Then you can just play chords and notes on your MIDI keyboard and it will generate the sequence. When you are done with a measure, just press m to start a new one. When you are done with a pattern, just press p to start a new one. If you are finished, press Ctl+C to finish and write the file to disk.

Once the sequence is written, you can play it and edit it as much as you want.

Basic pattern

miti reads a .miti file, which is a high-level musical notation developed for miti. The musical notation is simple and powerful, allowing you to create patterns of notes that can be played on many instruments simultaneously.

The basic unit is the pattern. A pattern contains a collection of instruments. Each instrument contains a collection of notes. For example, here is a simple pattern that plays Cmaj followed by Fmaj and then repeats.

pattern 1
instruments <instrument1>
CEG
FAC

The pattern 1 designates the pattern name, "1". This pattern has a single instrument, <instrument1>. The instrument name must be contained in the official MIDI instrument name, case insensitive. For example, "nts-1" is a viable name if the MIDI instrument is "NTS-1 digital kit 1 SOUND."

Each line under instruments designates a different measure. This is where you put notes. Notes without spaces are considered a chord and will be played simultaneously. The first measure plays C, E, and G (C major) and the second measure plays F, A and C (F major). This pattern will repeat indefinitely when played.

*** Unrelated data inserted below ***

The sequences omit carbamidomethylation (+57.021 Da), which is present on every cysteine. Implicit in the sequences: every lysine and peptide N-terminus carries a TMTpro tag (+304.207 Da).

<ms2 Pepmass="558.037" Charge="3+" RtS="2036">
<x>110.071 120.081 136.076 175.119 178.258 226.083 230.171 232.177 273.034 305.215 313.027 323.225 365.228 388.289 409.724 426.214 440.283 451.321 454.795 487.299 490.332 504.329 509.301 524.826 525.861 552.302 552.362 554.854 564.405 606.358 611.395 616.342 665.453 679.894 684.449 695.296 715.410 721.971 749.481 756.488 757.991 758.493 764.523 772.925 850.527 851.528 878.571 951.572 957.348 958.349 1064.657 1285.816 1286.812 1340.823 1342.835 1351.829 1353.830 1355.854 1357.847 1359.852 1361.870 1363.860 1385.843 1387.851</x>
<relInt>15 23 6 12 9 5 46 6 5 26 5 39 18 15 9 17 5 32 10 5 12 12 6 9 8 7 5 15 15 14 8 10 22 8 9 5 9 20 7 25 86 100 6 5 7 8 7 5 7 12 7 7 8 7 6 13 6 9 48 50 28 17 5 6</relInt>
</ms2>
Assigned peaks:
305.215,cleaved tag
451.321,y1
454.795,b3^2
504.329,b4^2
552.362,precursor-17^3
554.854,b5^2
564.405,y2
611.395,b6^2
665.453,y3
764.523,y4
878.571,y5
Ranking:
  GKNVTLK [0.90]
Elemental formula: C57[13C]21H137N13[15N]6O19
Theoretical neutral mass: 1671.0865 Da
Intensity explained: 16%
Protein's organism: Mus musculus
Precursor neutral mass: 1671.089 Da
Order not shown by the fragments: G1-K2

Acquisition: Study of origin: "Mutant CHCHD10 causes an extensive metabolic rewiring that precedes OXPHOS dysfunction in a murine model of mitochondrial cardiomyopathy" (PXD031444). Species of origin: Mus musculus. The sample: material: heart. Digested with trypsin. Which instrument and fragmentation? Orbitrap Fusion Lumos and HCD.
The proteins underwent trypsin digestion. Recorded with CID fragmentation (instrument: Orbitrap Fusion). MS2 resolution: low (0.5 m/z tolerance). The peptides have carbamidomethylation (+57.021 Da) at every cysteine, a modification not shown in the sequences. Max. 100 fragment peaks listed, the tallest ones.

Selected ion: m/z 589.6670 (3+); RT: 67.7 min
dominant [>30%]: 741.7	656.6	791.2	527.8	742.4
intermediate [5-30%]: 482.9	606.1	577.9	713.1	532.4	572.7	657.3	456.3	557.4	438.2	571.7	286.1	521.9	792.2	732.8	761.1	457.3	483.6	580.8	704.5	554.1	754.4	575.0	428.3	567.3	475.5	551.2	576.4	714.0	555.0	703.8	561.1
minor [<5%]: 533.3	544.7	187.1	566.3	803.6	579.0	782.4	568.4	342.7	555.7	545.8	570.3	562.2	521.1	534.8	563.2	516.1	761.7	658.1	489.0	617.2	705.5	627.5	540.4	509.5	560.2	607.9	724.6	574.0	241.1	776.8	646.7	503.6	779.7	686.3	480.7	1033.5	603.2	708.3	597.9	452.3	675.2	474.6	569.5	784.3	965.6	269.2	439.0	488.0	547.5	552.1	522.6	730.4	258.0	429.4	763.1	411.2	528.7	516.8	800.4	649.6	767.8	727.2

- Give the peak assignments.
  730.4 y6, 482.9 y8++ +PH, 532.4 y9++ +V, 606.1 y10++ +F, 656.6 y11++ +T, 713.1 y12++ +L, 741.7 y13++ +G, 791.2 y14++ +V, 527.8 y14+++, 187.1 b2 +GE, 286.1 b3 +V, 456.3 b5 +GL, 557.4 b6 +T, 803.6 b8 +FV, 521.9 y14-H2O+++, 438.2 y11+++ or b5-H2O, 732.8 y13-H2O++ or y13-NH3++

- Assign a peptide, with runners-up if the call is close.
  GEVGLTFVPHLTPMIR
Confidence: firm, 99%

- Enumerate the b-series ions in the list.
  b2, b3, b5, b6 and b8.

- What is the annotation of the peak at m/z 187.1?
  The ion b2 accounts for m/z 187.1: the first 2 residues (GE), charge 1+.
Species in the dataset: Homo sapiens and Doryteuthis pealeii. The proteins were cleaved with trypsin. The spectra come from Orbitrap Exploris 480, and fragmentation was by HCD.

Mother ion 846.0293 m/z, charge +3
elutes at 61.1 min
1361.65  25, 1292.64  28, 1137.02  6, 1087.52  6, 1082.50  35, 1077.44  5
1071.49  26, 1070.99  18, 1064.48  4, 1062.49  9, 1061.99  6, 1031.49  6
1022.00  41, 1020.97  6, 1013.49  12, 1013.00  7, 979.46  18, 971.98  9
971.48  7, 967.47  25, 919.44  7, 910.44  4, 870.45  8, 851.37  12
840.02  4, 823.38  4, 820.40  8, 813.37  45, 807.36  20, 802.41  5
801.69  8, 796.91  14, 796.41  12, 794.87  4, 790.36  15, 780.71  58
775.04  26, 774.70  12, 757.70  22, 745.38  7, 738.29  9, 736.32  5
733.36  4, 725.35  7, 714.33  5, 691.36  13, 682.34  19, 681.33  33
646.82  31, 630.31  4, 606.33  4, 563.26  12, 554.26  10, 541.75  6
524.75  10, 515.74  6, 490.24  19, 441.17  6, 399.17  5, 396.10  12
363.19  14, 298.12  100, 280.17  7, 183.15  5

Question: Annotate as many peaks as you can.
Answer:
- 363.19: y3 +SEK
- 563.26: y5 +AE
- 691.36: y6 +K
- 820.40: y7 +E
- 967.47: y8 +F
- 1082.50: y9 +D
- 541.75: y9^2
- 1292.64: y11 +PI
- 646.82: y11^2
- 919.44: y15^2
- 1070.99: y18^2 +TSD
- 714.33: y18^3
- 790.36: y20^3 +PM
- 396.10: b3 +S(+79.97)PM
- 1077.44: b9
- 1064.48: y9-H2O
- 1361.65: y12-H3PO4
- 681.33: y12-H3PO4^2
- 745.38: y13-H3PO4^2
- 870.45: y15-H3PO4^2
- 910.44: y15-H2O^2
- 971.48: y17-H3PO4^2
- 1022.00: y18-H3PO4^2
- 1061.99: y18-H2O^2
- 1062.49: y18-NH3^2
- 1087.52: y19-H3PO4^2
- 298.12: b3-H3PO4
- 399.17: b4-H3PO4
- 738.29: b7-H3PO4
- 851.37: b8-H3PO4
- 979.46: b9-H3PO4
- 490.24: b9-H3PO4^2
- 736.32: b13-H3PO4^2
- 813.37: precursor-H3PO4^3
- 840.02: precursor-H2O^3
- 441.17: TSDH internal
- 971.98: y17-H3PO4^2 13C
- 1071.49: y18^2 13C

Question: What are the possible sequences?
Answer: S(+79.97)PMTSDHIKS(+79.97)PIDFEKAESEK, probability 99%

To add more patterns, simply add a line with pattern X and again add instruments and their notes. The patterns will be played in order.

Add instruments and subdivisions

You can easily add a second instrument to this section by adding another line with the instrument name:

pattern 1 
instruments <instrument1>
CEG 
FAC
instruments <instrument2>
A F E C A F E C

This second instrument will play arpeggios. It consists of a single repeated measure which eight notes. Since each note is separated by a space, they are not played together as a chord (unlike in instrument1) and are automatically subdivided according to the number of notes in that measure. In this case they are subdivided into 1/8th notes since there are eight of them in that measure. Since there is only one measure for the instrument2, it will repeat over every chord of instrument1.

You can add rests in using . to create specific subdivisions. For example, we can change instrument1 to play chords on the off-beat of beat 1 and beat 2:

instruments <instrument1>
. CEG . . . CEG . . 
. FAC . . . FAC . . 

Adding comments

You can add in comments into the .miti file by putting a # in the beginning of the line:

# this is a comment
pattern 1 

Chain patterns

If you have multiple patterns you can chain them together in any order using chain. The order will repeat once it gets to the end. For example, this repeats the first pattern followed by 5 of the second pattern:

chain a b b b b b

pattern a
CEG

pattern b 
DFA